Rural Land Agency 'Lacks Transparency'
Tuesday 11 March 2014
The French rural land agency ‘SAFER’ has come in for strong criticism from the French national auditor.
In a stinging report published last month, the Cour des Comptes minces few words in accusing the agency of a lack of transparency and of drifting from the terms of reference within which it is supposed to operate.
It claims that there is a lack of government control on the operations of the SAFER, and that the vast majority of their transactions are self-serving, with little regard for the purposes for which the body was established.
We have previously commented on the predatory and opaque nature of the operations of SAFER (Société d'aménagement foncier et d'établissement rural) in our article French Farm Sales and Role of SAFER .
It is an agency the Cour des Comptes itself considers is firmly in the control of agricultural interests, notably the main farmers' organisation, the FNSEA. The auditors state that "il est ainsi ressorti que les non-agriculteurs ont l'impression de rentrer dans a 'monde clos' où la profession majoritaire domine."
For sellers and buyers of property in France the SAFER regional agencies are no incidental bodies, for they have a right of pre-emption (droit de pre-emption) on most rural property and land sales that take place.
Notaires are obliged to notify SAFER of all sale and purchase contracts, following which the agency has two months to decide whether it wishes to use its right of pre-emption.
The ostensible purpose of this right is to promote the establishment of young farmers and to regroup agricultural holdings into more viable economic units. The agency also has more loosely defined rural and environmental development obligations for which they might use the right of pre-emption on behalf of other public bodies, such as the local councils.
However, as the Cour des Comptes points out, in practice less than 10% of their activities concern the installation of young farmers and in over two-thirds of the transactions (80% in value) in which they are involved they are no more than an income earning intermediary between an existing buyer and seller. Many of these transactions are for high value residential properties, with no major agricultural interest, on which they are able to receive a commission.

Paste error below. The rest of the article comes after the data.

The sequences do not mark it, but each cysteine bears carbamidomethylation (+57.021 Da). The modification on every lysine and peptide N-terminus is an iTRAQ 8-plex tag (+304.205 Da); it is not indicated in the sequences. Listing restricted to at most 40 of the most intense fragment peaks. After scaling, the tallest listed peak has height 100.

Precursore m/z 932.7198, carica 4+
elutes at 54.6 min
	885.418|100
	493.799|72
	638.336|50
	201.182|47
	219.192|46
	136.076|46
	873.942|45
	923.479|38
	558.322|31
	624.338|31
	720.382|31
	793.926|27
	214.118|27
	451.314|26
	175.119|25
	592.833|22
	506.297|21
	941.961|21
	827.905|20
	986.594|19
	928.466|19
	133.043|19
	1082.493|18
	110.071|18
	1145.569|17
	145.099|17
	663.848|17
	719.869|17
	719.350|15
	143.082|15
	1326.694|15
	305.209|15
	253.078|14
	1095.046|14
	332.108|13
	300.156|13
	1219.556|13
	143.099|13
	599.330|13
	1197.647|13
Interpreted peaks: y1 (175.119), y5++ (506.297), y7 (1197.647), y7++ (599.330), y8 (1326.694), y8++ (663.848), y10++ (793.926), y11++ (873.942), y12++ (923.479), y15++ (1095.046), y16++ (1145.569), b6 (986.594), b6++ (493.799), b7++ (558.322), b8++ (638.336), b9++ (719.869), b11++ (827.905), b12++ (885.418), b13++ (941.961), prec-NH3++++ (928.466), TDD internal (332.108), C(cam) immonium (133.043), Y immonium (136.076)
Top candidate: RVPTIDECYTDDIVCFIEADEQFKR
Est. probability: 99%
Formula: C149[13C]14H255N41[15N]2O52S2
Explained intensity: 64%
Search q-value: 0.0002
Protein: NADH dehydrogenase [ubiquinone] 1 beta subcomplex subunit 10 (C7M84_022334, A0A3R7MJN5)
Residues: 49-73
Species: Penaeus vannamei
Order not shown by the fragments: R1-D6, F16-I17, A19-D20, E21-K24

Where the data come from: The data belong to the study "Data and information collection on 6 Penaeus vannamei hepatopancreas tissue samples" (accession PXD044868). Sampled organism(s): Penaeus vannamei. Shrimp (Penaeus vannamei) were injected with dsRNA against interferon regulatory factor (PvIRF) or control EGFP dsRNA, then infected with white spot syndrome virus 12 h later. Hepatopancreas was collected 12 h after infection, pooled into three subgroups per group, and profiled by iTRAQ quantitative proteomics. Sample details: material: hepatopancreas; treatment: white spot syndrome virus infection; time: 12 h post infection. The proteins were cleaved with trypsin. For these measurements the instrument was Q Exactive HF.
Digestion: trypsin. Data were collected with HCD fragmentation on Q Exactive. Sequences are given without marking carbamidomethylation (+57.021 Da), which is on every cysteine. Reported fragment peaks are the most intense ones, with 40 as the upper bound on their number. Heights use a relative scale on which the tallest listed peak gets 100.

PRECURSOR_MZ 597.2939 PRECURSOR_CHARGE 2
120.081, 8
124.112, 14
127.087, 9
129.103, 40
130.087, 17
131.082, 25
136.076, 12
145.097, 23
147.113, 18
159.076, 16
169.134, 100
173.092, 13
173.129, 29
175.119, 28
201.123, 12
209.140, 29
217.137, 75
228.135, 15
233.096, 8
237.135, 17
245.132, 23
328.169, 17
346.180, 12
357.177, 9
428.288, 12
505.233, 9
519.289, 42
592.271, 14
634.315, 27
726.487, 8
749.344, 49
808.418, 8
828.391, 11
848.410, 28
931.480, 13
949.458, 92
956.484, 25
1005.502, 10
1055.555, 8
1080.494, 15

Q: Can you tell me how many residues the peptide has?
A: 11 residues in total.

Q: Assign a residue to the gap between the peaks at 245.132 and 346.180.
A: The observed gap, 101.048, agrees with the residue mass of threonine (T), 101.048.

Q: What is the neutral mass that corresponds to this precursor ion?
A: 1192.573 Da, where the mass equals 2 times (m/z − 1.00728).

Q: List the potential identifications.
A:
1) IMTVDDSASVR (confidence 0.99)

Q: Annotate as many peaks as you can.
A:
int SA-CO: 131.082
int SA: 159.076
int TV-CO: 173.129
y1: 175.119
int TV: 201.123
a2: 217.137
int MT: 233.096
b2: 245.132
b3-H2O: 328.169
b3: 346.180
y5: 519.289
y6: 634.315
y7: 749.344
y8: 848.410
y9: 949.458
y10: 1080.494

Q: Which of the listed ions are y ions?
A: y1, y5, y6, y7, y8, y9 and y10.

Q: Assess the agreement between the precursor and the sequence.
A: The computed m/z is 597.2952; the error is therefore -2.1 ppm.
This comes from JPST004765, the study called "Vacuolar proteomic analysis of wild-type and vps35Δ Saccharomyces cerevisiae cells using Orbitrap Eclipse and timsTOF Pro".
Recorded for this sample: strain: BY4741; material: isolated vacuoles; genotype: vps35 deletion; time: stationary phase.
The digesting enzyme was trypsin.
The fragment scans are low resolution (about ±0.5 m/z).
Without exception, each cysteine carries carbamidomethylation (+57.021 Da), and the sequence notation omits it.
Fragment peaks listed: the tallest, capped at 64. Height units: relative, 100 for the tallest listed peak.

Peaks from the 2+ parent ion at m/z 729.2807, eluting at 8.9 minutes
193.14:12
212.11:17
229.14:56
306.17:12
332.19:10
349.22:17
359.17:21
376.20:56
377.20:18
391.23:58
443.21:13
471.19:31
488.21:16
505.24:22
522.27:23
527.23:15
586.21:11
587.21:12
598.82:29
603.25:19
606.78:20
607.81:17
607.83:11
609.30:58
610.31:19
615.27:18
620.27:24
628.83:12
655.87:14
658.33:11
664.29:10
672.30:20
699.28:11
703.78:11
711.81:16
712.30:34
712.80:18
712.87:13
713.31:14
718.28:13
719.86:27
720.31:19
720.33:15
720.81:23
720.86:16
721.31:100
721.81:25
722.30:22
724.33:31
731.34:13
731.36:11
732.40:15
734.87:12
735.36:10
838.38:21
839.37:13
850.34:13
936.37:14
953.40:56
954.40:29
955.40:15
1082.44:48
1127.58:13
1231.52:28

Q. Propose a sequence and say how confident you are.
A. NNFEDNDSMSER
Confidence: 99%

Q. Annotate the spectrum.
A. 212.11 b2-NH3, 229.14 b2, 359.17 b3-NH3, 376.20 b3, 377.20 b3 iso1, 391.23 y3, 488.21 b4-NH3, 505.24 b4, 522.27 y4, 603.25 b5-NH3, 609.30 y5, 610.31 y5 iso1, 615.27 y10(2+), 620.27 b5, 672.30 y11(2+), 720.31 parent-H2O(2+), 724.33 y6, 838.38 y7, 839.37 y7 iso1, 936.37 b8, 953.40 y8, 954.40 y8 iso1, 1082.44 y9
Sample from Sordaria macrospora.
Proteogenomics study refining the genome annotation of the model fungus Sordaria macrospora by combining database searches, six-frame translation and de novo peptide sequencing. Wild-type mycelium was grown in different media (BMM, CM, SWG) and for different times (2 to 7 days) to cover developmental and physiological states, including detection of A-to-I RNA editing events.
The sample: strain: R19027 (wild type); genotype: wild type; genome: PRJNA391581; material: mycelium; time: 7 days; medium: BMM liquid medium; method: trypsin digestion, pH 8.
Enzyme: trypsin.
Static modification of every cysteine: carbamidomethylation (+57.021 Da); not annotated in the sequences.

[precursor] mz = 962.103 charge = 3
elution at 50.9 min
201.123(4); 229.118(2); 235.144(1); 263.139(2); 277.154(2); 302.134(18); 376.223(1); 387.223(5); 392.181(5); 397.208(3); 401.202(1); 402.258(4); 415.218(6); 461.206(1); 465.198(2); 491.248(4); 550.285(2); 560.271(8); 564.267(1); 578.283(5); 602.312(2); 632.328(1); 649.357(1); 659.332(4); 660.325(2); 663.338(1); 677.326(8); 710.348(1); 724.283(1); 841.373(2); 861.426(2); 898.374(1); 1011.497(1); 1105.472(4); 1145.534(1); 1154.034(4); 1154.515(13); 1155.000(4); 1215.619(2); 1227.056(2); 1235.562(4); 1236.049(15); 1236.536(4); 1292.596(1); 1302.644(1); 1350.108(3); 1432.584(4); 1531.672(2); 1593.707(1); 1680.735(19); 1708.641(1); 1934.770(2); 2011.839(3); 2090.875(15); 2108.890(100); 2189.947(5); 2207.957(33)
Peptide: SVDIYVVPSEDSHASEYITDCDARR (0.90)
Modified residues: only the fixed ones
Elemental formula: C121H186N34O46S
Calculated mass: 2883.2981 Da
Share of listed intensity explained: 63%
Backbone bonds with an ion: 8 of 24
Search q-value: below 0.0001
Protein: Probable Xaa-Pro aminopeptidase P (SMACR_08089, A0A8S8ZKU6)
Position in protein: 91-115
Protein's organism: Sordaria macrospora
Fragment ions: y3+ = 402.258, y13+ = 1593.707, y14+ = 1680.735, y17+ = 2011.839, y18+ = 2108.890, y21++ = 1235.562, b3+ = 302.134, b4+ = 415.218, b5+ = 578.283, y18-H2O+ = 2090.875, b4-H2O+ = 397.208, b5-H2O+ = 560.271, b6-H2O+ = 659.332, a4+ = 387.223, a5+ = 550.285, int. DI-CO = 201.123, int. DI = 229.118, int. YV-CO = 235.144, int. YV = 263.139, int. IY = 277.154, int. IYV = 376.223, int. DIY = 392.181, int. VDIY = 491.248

The act of intervening in a prospective sale and purchase is in some cases done amiably, but which in other cases SAFER do through threatening their right of pre-emption, despite appearing to have no objections to the transaction.
Once they have placed themselves between buyer and seller they then cede their place to the actual purchaser in a process called 'substitution'.
In this process no specific reorganisation of the agricultural entity takes place, but it is revenue earning for SAFER.
There is also some small reduction in the transaction costs for the buyer as sales that proceed through SAFER are exempt from stamp duty, although a commission is payable to SAFER for ‘facilitating’ the transaction.
The estate agent or notaire who may have brought together the two parties in the first place receive their commission from the sum payable to SAFER.
The losers to the transaction are the local councils, who would otherwise be the beneficiaries of the stamp duty of around 5% if the sale and purchase had proceeded in the normal manner.
The Cour des Comptes states that the intervention of SAFER in such transactions adds no value, that it is to the detriment of local authorities, and that it should be substantially curtailed. The auditors also call for a clear statement of ethical and professional standards on which the agency should operate.